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May is Mental Health Awareness Month

May is Mental Health Awareness Month

May is Mental Health Awareness Month

Approximately 1 in 5 adults in the United States struggle with mental illness in any given year. In fact, mental health crises are the third most common cause of hospitalization nationally. Those diagnosed with mental health disorders have been shown to die, on average, 25 years younger than those without a diagnosis, without receiving professional help. 70% of incarcerated juveniles are diagnosed with a mental illness, and suicide is the third leading cause of death in children aged 10-14 years of age.
- The National Alliance on Mental Illness, 2018

You may not have heard of it, but Mental Health Awareness Month has long been celebrated in the United States. The non-profit organization Mental Health America began the campaign in 1949 as a way of raising awareness and breaking the stigma associated with mental health disorders. It is now observed by some of the most notable mental health organizations in the country, including The National Alliance for Mental Health Illness and The Substance Abuse and Mental Health Services Administration. Each year, the organization launches a new campaign designed to provide the public with tools to improve and maintain their mental health.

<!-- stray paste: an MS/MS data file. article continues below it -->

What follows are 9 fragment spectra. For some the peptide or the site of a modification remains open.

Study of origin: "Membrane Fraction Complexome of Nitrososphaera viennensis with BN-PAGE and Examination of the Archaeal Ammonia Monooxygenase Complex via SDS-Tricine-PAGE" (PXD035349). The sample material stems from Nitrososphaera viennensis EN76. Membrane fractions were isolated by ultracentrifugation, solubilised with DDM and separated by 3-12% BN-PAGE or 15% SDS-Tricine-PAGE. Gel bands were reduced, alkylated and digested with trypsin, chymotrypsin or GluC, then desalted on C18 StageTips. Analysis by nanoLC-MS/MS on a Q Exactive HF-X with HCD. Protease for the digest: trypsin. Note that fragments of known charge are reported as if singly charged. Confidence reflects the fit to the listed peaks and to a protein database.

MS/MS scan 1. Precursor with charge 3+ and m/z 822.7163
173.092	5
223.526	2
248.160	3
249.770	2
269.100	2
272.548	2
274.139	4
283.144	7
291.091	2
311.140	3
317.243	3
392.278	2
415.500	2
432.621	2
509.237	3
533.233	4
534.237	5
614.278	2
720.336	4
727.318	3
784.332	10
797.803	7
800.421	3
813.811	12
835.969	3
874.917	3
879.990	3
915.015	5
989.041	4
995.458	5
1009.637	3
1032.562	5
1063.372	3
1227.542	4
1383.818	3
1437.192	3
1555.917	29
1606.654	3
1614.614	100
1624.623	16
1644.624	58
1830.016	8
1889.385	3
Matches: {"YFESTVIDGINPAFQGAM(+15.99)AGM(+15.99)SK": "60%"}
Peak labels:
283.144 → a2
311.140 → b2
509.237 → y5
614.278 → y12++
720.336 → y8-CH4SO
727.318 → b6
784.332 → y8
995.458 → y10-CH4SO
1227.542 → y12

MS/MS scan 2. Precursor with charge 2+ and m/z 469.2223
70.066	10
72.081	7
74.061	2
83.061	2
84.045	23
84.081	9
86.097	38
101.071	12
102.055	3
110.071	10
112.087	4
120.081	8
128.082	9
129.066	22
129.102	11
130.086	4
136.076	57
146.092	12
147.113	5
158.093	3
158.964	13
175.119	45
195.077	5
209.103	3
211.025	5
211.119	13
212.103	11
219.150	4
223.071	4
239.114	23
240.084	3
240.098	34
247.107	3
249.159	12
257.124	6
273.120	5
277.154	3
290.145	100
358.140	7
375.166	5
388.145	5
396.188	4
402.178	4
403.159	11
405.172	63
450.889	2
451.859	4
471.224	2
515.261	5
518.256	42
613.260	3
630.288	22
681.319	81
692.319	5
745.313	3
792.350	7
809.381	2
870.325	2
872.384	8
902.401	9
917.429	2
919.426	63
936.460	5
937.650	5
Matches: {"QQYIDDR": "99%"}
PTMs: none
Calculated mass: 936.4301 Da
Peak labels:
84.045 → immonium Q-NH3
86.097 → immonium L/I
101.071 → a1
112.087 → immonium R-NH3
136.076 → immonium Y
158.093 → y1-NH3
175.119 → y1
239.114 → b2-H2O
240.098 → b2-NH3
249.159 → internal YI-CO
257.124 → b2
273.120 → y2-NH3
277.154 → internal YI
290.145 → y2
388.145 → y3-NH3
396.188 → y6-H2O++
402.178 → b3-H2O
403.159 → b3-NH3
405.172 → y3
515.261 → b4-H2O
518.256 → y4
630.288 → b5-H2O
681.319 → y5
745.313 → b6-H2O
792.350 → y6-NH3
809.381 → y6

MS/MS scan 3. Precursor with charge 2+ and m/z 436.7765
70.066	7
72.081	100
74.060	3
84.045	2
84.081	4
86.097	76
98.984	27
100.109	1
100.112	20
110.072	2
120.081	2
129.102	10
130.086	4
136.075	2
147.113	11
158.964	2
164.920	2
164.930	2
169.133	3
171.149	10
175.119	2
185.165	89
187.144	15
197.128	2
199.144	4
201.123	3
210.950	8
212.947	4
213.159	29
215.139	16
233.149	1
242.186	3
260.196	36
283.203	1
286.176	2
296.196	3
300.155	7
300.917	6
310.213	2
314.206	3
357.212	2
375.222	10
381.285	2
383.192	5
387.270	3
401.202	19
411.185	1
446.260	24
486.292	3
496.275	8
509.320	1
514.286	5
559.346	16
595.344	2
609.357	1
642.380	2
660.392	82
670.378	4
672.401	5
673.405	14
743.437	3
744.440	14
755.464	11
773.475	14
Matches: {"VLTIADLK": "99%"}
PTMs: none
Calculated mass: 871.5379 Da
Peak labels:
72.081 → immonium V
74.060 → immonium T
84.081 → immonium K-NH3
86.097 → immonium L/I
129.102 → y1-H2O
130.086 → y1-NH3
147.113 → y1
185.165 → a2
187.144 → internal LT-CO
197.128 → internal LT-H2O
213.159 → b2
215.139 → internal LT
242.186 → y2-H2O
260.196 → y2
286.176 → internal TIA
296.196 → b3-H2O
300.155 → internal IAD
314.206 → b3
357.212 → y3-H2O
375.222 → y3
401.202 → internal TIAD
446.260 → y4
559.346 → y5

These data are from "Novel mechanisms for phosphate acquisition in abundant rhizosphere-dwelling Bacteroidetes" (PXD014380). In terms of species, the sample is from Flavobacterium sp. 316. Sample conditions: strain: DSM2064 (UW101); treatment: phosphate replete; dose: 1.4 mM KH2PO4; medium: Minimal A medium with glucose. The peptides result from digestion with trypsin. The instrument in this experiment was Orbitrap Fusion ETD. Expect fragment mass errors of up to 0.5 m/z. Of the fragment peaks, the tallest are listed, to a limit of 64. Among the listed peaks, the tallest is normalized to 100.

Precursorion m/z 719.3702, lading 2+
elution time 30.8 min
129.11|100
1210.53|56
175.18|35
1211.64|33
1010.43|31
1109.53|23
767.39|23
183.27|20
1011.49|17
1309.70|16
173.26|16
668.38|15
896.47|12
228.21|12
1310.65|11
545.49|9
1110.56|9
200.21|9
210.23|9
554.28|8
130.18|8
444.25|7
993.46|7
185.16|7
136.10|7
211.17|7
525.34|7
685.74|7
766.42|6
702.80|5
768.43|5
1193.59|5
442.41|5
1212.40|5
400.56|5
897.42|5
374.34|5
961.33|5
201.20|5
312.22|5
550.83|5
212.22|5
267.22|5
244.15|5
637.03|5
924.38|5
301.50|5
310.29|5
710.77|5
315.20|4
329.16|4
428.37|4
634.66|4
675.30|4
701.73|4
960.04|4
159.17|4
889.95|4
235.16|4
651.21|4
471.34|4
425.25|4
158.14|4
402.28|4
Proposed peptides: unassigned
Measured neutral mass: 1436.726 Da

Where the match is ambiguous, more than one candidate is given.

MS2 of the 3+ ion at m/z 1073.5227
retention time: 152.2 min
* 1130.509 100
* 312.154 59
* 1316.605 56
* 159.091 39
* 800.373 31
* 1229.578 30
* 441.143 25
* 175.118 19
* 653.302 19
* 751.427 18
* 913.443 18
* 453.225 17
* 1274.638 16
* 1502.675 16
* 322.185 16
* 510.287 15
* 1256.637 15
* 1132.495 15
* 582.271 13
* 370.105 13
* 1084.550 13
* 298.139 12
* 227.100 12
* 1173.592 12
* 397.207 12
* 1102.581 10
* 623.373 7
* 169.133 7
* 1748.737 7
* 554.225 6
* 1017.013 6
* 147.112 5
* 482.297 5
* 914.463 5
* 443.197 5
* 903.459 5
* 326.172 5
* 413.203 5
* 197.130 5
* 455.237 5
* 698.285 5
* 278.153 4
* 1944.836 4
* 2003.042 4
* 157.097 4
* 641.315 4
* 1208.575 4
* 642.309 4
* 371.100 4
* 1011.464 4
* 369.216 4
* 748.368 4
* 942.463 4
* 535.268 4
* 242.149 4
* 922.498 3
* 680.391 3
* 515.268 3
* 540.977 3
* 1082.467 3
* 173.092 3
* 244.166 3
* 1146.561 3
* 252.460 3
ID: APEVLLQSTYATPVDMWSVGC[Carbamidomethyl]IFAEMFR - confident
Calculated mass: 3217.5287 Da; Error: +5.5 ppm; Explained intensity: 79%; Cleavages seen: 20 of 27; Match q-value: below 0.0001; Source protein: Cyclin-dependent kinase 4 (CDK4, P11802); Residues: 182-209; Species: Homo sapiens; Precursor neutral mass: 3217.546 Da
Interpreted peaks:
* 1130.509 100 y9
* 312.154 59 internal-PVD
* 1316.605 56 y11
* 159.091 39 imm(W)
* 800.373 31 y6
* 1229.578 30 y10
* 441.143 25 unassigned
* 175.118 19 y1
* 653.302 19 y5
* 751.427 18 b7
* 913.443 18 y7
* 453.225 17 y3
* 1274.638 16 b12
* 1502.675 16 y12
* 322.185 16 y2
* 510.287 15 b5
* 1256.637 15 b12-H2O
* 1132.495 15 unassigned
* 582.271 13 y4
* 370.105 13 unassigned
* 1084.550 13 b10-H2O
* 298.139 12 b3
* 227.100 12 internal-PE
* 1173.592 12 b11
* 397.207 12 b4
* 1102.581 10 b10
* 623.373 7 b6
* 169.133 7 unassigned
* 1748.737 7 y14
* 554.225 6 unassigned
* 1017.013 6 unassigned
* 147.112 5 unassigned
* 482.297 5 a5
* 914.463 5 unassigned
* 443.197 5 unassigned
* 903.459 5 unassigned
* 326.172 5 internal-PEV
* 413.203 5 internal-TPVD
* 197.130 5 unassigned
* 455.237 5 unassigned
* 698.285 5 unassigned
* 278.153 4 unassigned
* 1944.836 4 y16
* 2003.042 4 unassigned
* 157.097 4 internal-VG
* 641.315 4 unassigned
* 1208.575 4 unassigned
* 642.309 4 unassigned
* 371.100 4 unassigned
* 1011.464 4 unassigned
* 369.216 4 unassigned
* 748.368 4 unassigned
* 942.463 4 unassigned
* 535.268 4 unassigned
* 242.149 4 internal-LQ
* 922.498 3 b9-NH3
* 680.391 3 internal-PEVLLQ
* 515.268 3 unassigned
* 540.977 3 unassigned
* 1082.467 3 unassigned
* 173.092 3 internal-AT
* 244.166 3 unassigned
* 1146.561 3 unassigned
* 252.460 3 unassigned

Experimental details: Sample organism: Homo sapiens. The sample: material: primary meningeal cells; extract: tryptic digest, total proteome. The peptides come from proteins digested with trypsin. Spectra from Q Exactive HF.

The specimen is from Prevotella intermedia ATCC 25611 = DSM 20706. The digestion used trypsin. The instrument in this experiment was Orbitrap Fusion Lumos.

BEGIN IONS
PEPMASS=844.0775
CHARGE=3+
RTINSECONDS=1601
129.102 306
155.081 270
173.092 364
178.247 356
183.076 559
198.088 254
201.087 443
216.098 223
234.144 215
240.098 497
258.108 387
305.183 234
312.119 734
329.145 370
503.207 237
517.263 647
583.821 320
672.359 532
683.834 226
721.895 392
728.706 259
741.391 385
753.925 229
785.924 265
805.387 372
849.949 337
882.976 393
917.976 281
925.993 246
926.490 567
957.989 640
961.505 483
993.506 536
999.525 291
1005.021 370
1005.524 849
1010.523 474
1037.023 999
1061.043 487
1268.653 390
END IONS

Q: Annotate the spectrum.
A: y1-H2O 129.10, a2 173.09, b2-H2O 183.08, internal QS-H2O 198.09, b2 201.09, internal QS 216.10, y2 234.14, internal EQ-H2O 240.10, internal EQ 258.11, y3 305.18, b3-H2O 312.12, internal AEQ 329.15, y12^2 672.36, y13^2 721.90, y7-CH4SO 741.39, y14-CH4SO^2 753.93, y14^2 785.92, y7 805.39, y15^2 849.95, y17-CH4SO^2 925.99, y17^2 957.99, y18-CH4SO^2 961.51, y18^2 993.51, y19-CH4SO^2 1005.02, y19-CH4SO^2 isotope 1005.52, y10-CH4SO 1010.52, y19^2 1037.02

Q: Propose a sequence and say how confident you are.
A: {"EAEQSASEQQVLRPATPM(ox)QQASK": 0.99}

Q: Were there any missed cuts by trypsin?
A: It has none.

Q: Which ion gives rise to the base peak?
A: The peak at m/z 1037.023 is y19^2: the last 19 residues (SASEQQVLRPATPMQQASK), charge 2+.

This year, Mental Health America is inviting the public to take part in the #4Mind4Body Challenge. The challenge encourages people to make small changes every day, physically and mentally, to improve their overall wellbeing. The mind/body connection has recently gained traction in the US, with the new branch of Nutritional Psychiatry being reported in major medical journals, to highlight the correlation between diet and brain function. Along with the well-established notion that exercise promotes better mood, many mental health experts are putting stronger focus on addressing patients physical health in order to aid in the reduction of symptoms associated with mental health disorders.


  1. Creative Expression- Individuals who regularly participate in creative hobbies generally report a better sense of overall well-being. This can include writing, cooking, painting, coloring, gardening, etc. Purchase an adult coloring book or check out some new recipes on Facebook and Pinterest.
  2. Pamper Yourself- Set aside time for yourself each week to have some “me time.” Even something as simple as taking a hot, quiet bath can have a positive impact on your mindset.
  3. Animals- Snuggling up next to a pet has been shown to increase levels of dopamine, the “feel god chemical” in the brain.
  4. Smile- Smiling has actually been shown to lower heart rate, producing a calming effect.
  5. Spend some time in the Sun- Sunlight synthesizes Vitamin D, which is believed to improve mood.

If you or a loved one is struggling with a substance abuse or mental health diagnosis, call Banyan Treatment Centers today at 888-280-4763 for a free and confidential assessment.